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The improved James Watt steam invention was probably the major jump-start to the industrial revolution.
There were several other inventions right around the 1750s that also enhanced productivity. Some of these inventions are tied to water power as in the textile industry, and others are tied to steam power as the locomotives and steel industry.
John Kay invented the flying shuttle in 1733 in Lancashire, England. This is a device that allows the shuttle to be thrown back and forth across the loom mechanically rather than by hand. This increased the speed by which cloth and woolen cloth could be produced.
Transportation canals which were used in the late 1761 to carry coal from the mines to the towns where it was used as fuel. The Bridgewater canal and other aquaducts were used to transport raw materials to the places of their manufacture. Use of manmade canals and water to transport larger quantities of raw material made the factory system more efficient.
1764, James Hargreaves invents the spinning jenny which could turn out more finished yarn than a single spinning wheel with one spindle.
1769, Richard Arkwright, invented a frame which pulls the raw cotton fiber into rollers which feed it into the spinning machine. His first attempt was powered by horses, but he later patented his machine to run on water power. This machine is called the water frame.
Samuel Crompton invented a machine which is something that is a combination of two machines. He noticed that the spinning jenny had a tendency to break the yarn, and the water frame produced strong yarn that was thick. His invention is called Crompton's mule and was patented in 1779.
John Wilkinson invented a machine in 1774: a precision water drill, that allowed steam power to literally take over the "power" industry. This water drill allows for the precision drilling required for cannon bore, rifle barrels, and steam engine cylinders.
Boulton and Watt market their new invention with a very profitable and lucrative method. They give the steam engines away free and install them free of charge with the stipulation that the new owner pay them 1/3 of the price saved on fuel consumption by using the new machine.
Arkwright moved work from the cottage to the factory. Bridgewater invented a canal system that allowed for raw materials to be cheaply and quickly transported outside of natural waterways. And, the Watt steam engine quickly took over horse or water power because it was cheaper and more efficient. It did not need to be fed, and industry could relocate closer to the source of raw materials.
In 1784 Henry Cort invented a machine to shake molten iron so that it was a better grade of iron. It could be hammered and was not brittle as previous cast iron had been. The second machine he invented was a rolling machine that turned out bars of steel.
IN 1793, the cotton industry needed to catch up with the industrialized textile industry. Eli Whitney invented the cotton gin which revolutionized the cotton industry by making it so much easier to separate the cotton fiber from the seeds.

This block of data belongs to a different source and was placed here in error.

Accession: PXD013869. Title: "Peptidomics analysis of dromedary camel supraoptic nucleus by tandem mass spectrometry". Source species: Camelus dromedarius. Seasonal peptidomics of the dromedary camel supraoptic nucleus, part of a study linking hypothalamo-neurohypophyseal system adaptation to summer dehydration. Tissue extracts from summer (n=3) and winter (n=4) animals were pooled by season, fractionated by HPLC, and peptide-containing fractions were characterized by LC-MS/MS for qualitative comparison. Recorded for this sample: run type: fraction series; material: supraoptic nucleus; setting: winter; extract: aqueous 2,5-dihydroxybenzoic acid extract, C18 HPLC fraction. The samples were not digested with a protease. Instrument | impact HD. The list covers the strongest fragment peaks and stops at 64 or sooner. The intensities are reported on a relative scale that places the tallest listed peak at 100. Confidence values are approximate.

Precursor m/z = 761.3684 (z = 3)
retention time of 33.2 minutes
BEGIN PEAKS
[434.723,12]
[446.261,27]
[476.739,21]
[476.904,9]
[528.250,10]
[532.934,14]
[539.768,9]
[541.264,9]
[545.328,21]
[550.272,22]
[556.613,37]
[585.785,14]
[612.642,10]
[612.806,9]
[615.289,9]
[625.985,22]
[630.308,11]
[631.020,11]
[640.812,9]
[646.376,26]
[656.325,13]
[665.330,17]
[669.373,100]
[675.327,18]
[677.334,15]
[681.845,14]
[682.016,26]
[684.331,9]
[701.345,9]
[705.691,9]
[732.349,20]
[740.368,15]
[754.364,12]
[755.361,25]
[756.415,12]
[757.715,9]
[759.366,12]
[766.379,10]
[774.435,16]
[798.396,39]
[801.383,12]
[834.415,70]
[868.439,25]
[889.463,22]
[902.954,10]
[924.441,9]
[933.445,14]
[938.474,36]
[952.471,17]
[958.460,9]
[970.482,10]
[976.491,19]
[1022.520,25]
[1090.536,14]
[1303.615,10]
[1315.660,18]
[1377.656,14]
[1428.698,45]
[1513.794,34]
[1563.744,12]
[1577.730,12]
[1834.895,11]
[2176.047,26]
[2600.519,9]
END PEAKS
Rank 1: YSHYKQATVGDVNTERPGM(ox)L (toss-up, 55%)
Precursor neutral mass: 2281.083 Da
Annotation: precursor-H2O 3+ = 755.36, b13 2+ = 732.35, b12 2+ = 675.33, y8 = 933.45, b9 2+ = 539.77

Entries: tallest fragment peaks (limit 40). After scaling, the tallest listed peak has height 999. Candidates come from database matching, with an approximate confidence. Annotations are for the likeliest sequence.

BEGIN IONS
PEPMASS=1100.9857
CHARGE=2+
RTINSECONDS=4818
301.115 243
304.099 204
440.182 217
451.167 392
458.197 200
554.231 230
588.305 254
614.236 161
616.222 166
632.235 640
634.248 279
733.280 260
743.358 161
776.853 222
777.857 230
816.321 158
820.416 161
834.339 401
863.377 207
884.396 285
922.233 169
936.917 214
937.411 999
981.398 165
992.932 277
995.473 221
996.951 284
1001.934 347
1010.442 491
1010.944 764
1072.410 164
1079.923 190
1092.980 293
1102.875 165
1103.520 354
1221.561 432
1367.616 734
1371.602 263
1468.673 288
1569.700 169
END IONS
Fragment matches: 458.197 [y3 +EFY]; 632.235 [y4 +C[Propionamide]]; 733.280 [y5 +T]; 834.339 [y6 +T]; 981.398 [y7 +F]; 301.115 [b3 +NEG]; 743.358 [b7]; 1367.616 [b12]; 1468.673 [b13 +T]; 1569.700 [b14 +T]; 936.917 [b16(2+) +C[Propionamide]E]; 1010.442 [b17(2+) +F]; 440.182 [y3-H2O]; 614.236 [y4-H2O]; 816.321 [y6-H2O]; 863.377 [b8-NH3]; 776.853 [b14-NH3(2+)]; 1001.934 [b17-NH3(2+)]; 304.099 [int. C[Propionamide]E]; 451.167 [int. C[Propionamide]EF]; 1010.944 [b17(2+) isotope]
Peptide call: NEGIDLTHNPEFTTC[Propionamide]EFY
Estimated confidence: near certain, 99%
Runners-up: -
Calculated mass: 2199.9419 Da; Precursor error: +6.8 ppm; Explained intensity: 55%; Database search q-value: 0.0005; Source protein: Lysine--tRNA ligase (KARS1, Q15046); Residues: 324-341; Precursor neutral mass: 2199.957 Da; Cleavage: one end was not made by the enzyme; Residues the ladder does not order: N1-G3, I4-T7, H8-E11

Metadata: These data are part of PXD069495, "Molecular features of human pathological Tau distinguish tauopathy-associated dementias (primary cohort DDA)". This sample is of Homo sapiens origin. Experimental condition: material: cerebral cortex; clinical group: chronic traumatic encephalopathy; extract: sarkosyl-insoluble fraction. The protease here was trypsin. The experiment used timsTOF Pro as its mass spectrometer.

The move from the farm to the city had begun.
The steam engine was the key invention leading to industrialization. Although variants had existed for centuries, the technical modifications made by James Watt in the 1760’s allowed for an efficient source of new power. Steam engines had been used for many years to pump water out of shafts in England to mine coal; with Watt’s improvements, coal production increased; with an increase in production, coal began to be used for other things rather than just heating. With an abundance of coal, iron production increased, leading to the ability to produce steel. An abundance of these metals allowed better steam engines to be built. First used as a water pump on land, placing it on iron rails created a locomotive, placing it on a boat created a steamship, linking it to a loom created a power loom, attaching it to a bellows created a blast furnace, which could produce more iron and steel. These inventions are really just modified steam engines, but their application forever altered and improved transportation, manufacturing, and metallurgy. An analogy to the influence of a single invention can be drawn to the “Computer Revolution” of our time. The first transistor, invented in 1947, led the way to integrated chips by 1970, and the application of these microprocesssors has forever altered our lives.
The major inventions that contributed to the rise of the industrial revolution is stated below:
There are actually hundreds of inventions during the Industrial Revolution, but I think these are the outstanding ones to say the least. To see more, look at the link below
- steam locomotives, started by James Watt in the 1760s
- cotton spinning machine, patented in 1769
- iron founding, patented in 1763
- first mercury thermometer by Gabriel Fahrenheit
- flying shuttle by John Kay
- diving bell by Edmond Halley
- spinning jenny by James Hargreaves
- spinning frame by Richard Arkwright
- steamship by Jacques Perrier
- spinning mule by Samuel Crompton
- flush toilet by Alexander Cummings
- steel roller by Henry Cort
- steamboat by John Firtch
- first soft drink invented
- battery by Alessandro Volta
- cotton gin by Eli Whitney
- first ambulance built
- gas turbine by John Barber
- the first guillotine invented
- safety lock by Joseph Bramah
mechanical reaper and the cotton gin and steam engine and interchangeable parts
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